Last week, the GOP-introduced "skinny" stimulus bill failed in a vote on the Senate floor, stoking fears that additional relief remains far off. The bill — seeking, among other things, to extend the Paycheck Protection Program (PPP) as well as enhanced unemployment benefits — failed in a vote of 42-57, with a single Republican crossing party lines to vote with Democrats. But with the latest development from Capitol Hill, what happens next?
Unfortunately, the failure of the bill, as well as the continued deadlock in other negotiations, doesn’t bode well. As Forbes points out, without further funding for state and local governments, something that was not included in the skinny proposal, the running debts of state governments will continue to grow amid the pandemic, with a June review by Moody's Analytics estimating that states will be short $312 billion on their budget sheets through the summer of 2022. This could force government agencies to face spending cuts and layoffs. Without further funding, state and local governments will also "continue to bear sole responsibility for aiding essential workers."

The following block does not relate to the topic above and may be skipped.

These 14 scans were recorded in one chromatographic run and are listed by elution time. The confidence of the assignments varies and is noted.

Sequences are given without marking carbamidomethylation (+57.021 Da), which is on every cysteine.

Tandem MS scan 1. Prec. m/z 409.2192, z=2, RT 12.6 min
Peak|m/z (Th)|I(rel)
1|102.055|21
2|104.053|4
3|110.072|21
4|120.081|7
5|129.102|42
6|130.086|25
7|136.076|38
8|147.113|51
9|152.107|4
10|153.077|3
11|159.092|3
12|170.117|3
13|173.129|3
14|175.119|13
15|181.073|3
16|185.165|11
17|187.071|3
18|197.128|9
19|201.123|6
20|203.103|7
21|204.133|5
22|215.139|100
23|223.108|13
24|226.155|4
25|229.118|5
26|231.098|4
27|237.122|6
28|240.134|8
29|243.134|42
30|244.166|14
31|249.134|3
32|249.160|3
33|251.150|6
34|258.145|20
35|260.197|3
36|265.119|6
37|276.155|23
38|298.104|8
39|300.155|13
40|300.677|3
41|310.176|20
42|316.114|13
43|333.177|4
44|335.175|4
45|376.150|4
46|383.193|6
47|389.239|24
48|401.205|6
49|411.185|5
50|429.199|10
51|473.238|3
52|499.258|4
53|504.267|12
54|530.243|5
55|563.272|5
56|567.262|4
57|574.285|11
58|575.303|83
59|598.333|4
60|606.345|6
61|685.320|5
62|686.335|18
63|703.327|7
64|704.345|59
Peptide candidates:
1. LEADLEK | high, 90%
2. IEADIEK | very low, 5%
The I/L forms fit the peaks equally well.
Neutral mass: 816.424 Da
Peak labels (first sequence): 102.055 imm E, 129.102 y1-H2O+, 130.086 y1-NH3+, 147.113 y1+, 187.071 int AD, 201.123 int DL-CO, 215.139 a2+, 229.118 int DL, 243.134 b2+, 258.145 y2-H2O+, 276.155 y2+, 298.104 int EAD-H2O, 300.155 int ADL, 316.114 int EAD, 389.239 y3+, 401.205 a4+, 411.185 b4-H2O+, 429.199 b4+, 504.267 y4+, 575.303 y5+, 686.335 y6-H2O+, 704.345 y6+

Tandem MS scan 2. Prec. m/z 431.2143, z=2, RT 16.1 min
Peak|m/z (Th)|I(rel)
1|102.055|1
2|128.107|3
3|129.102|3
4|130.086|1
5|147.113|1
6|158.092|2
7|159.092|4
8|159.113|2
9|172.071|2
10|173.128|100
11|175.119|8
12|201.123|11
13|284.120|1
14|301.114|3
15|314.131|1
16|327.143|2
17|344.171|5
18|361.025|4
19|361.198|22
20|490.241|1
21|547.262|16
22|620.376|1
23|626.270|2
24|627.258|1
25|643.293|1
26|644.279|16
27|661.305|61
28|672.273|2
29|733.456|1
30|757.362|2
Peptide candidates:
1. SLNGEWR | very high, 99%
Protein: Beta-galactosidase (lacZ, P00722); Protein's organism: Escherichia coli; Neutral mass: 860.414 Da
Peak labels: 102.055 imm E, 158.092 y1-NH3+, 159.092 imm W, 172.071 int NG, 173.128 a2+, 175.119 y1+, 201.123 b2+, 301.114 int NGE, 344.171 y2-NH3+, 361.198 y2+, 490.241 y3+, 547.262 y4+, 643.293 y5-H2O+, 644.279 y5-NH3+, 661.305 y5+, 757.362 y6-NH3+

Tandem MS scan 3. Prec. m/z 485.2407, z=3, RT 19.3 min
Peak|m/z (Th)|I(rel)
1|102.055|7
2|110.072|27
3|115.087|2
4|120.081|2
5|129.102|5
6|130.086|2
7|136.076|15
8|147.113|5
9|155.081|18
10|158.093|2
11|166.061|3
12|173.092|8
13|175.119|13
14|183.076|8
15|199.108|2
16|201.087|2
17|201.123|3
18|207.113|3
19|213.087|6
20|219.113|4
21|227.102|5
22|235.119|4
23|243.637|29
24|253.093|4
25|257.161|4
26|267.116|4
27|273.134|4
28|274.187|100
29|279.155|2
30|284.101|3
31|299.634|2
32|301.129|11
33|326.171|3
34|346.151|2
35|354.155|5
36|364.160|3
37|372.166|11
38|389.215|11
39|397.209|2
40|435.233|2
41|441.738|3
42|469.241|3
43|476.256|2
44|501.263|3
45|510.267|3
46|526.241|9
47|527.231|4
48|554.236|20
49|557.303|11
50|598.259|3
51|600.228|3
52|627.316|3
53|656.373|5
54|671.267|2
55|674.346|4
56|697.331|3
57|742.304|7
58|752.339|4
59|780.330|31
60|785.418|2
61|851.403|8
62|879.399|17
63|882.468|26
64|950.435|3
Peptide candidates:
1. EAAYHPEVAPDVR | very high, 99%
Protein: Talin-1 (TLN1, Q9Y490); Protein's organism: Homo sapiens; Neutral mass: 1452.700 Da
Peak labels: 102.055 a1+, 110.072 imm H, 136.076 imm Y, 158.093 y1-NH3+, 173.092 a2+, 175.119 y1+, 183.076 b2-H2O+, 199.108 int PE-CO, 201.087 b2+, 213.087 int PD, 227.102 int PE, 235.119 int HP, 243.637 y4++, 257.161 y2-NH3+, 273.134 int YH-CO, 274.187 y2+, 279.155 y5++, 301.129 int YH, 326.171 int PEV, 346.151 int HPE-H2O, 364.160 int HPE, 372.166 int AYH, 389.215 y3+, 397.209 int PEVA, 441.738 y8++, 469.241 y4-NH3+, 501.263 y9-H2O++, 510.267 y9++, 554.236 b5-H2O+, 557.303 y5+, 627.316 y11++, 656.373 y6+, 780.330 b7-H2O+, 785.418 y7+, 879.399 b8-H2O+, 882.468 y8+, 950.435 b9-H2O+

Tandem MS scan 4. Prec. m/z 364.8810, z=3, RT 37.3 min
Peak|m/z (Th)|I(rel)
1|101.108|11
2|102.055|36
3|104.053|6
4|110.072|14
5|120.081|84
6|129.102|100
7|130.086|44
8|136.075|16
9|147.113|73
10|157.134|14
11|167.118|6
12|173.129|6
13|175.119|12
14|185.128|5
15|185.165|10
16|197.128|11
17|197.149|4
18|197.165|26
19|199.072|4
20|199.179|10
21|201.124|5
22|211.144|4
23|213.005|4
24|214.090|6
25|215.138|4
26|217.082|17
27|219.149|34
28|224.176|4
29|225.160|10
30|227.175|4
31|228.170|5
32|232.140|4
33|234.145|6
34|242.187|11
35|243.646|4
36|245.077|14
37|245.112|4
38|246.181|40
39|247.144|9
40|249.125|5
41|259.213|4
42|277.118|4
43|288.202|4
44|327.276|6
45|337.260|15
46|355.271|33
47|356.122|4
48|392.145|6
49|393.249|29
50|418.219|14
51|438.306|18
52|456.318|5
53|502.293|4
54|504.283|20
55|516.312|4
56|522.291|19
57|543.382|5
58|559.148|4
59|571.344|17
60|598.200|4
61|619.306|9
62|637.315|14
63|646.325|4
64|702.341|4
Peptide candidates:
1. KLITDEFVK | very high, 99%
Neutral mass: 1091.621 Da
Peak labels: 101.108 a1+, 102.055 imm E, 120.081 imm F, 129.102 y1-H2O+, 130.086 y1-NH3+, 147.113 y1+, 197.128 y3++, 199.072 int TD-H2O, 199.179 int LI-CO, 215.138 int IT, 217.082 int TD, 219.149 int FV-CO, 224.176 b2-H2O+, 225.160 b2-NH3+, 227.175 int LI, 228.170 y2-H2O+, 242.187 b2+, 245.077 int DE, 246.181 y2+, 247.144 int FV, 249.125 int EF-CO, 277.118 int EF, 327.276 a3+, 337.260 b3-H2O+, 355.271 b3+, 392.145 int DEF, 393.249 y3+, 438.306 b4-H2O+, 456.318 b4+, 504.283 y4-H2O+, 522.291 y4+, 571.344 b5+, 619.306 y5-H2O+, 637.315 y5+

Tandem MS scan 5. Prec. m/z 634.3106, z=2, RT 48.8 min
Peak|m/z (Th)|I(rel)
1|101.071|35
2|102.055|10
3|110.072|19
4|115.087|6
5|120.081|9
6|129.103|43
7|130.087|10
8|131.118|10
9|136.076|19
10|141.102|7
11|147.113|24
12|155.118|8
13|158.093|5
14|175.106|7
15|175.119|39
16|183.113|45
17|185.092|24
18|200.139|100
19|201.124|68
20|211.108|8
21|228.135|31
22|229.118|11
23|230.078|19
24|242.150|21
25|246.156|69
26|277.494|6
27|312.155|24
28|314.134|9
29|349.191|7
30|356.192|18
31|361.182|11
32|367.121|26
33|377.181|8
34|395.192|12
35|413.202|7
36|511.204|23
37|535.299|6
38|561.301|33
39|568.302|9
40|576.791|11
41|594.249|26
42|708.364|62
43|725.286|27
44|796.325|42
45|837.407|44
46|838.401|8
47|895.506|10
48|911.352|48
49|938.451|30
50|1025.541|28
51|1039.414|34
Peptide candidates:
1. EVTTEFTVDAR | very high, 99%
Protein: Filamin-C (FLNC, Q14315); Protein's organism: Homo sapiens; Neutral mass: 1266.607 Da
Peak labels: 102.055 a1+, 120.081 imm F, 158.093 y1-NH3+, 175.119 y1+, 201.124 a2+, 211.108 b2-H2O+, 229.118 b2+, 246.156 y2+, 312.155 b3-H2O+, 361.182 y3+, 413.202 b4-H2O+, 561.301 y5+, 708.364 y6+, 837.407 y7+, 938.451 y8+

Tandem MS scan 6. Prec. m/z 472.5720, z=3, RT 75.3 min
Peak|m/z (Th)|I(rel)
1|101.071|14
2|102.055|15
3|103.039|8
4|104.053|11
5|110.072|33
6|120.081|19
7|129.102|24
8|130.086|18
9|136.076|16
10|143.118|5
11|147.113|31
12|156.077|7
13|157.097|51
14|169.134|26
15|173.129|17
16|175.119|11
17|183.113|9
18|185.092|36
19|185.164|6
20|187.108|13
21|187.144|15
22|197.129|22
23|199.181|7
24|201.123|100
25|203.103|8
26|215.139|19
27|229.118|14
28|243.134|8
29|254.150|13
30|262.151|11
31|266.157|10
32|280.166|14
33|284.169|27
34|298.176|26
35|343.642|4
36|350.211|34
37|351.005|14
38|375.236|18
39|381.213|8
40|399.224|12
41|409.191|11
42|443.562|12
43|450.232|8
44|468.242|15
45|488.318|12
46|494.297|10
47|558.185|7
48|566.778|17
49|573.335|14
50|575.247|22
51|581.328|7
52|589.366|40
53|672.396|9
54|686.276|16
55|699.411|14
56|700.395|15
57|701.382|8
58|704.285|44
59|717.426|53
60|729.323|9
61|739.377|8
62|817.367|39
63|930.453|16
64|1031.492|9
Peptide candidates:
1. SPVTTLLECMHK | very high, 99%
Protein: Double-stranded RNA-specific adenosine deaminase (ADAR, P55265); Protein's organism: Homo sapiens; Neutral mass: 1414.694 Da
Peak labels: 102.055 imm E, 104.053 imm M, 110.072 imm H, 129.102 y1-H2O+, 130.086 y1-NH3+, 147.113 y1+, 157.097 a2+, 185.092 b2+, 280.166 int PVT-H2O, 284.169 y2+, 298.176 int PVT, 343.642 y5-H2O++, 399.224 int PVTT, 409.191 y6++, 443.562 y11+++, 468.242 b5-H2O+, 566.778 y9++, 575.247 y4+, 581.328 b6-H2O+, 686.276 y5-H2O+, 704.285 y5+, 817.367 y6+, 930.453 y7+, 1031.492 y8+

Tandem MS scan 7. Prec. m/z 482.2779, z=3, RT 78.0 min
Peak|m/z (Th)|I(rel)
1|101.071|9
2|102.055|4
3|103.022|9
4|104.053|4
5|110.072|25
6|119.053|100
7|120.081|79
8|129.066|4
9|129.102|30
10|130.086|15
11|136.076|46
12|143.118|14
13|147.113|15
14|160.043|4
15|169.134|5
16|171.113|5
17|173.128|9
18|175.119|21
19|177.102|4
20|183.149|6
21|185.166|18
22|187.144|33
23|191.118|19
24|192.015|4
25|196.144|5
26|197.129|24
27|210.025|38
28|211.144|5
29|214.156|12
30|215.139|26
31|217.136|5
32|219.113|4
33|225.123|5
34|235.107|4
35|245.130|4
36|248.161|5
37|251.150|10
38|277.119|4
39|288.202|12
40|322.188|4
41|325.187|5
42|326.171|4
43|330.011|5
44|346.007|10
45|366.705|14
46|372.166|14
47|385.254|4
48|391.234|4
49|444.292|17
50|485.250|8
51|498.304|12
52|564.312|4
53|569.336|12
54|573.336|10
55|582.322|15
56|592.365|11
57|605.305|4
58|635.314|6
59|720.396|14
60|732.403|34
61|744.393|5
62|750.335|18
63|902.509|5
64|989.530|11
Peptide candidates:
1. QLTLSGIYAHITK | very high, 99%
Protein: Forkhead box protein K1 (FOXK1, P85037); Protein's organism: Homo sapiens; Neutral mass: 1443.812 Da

A much broader concern is how the lack of additional stimulus relief will affect individual Americans. With millions of Americans still out of work, enhanced unemployment benefits are in danger of running out, and at-risk tenants and homeowners remain in limbo. President Donald Trump signed an executive order in August addressing these things, though it only stalls evictions and extends the moratoriums on single-family foreclosures and real estate owned (REO) evictions to the end of the year. Unemployment benefits, however, are even more at risk, as the order allocated $44 billion from the Disaster Relief Fund. Those enhanced benefits will continue until Dec. 27, or when the Disaster Relief Fund depletes to $25 billion, or further legislation is passed, or the $44 billion in FEMA aid runs out. Reports this week claimed that the benefit is expiring this week, meaning that unemployed Americans will no longer see a boost in their benefits.
With all of these things piling up, the need for a stimulus relief bill is urgent. While both sides of the aisle have stated their desire to reach an agreement, it is unclear if that is possible. A new goal date for a deal has hypothetically been set for Sept. 30, as Congress is scheduled to take another recess beginning on Oct. 12. Remarks from lawmakers, however, have suggested that Americans should not expect a deal to be reached until after the November election. This would mean that Americans would have to wait even longer for relief, including a potential second stimulus check.